Against the Grain

Why Ted Cruz Should Be Worried About His Reelection

Under Trump, the GOP’s numbers have taken a bigger hit in Texas than anywhere else. That puts Cruz in a tricky position as he seeks a second term.

Sen. Ted Cruz speaks to reporters on Capitol Hill on Jan. 18.
AP Photo/Andrew Harnik
Josh Kraushaar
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Josh Kraushaar
Jan. 30, 2018, 6 p.m.

Both parties haven’t fully come to grips with how much the political map changed in last year’s presidential election. To pull off his unlikely victory, President Trump made massive gains in small-town America even while ceding turf in the fast-growing suburbs. Republicans lost ground in traditionally conservative exurban strongholds, while making major inroads in the blue-collar Rust Belt.

Those trends are only accelerating, but strategists are still inclined to look at the pre-2016 map in formulating their tactical judgments. That divide is clearest in how party officials view the Tennessee and Texas Senate races—the two red-state contests that could determine whether Democrats retake the upper chamber or fall just short.

Democrats have been burned so often by overhyping their candidates in many Texas elections—paging Wendy Davis!—that they’re understandably reluctant to brag about their chances with a little-known congressman running against Sen. Ted Cruz. By contrast, when Democrats landed popular former Gov. Phil Bredesen to run for the seat of retiring Sen. Bob Corker, pundits proclaimed the path to the Senate majority ran through Tennessee. The Cook Political Report immediately declared the race a toss-up.

But these calculations are reliant on the pre-Trump political universe, when Democrats would have a chance at competing in rural parts of Tennessee while suburban Dallas and Houston were rock-ribbed Republican turf. The new reality is that Tennessee is one of the most Republican states in the country—Trump’s performance there was nearly identical to that in neighboring Alabama—and that Texas is becoming sneakily competitive because of the suburban swing towards Democrats and the potential for renewed Hispanic engagement in this year’s midterms.

That doesn’t mean Cruz is likely to lose, but if there’s a political wave, he’s got a lot more to worry about than advertised. Texas is a more plausible Senate sleeper in this analyst’s estimation than Tennessee.

There’s plenty of evidence suggesting that Cruz will be facing a serious challenge running for a second term. His Democratic opponent, Rep. Beto O’Rourke, outraised him in the just-completed fundraising quarter by a significant margin. The congressman raised $2.4 million compared to Cruz’s $1.9 million in the last three months of last year—after nearly outraising him in the previous fundraising period. All told, O’Rourke has cut Cruz’s cash-on-hand advantage to $2.7 million—a much-less imposing advantage than anyone expected. The notion that O’Rourke won’t have enough money to compete is now outdated, and his fundraising would accelerate if Cruz suddenly looked vulnerable.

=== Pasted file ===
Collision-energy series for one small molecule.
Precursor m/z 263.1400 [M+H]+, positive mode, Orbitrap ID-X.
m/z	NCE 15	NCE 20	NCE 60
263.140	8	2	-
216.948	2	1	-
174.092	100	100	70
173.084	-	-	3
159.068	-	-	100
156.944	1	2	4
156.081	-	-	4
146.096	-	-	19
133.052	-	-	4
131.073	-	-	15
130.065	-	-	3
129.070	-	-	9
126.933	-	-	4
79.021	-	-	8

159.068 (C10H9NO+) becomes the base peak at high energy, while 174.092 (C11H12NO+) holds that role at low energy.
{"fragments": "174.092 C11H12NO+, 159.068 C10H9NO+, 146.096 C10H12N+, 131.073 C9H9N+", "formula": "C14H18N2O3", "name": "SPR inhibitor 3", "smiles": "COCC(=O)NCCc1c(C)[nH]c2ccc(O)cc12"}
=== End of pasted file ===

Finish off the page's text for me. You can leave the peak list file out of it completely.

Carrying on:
The limited polling from Texas shows the possibility of a competitive race. A recently released partisan poll commissioned by a group supporting O’Rourke found the congressman trailing Cruz by only 8 points (45 to 37 percent). Cruz’s campaign released its own poll giving the incumbent an 18-point lead (52-34 percent). Either way, horse-race polling isn’t all that predictive this far out before an election.

Most importantly, Texas has suddenly turned into a much more competitive state over the past year. A Gallup survey tracking Trump’s popularity in all 50 states throughout 2017 found Trump’s job approval at 39 percent in Texas, in the bottom third of the pack. It’s a worse showing for Trump than in Wisconsin, Ohio, and Pennsylvania. Cruz is in better shape with a 50 percent job approval rating, according to a Morning Consult survey testing all senators, but that’s vulnerable to change when the campaign heats up.

Adding to Republican concerns is that at least three GOP-held House seats—held by John Culberson, Will Hurd, and Pete Sessions—will be top Democratic targets this year. Outside Democratic groups will be pouring in money to turn out partisans in the Houston, Dallas, and San Antonio markets—three areas that don’t typically see much spending on political advertisements. Cruz can’t count on typically depressed Democratic turnout this year, especially when the charged issue of immigration could drive many Hispanic voters to the polls.

The obstacles for Democrats in Texas are still formidable: It costs tens of millions to run a serious campaign, which Democratic groups may be reluctant to invest in just one race. Cruz retains strong support from his base, and O’Rourke may end up being too liberal for the state’s tastes. But Cruz hurt his standing with some Trump partisans when he declined to endorse the president at the 2016 convention—before meekly supporting him later in the campaign. He’s been a lower-key voice in Congress ever since that rift, and his fundraising numbers are lower than expected from a conservative icon with a national network of donors.

Democrats could now win back a Senate majority without winning Texas or Tennessee, thanks to their shocking upset last month in Alabama. If they don’t run the table elsewhere, their pathway to a Senate majority still would run through the South. Tennessee may look like the more intriguing race, thanks to the Democrats’ high-profile recruit. But it’s Texas that has a better shot of being the true shocker of 2018.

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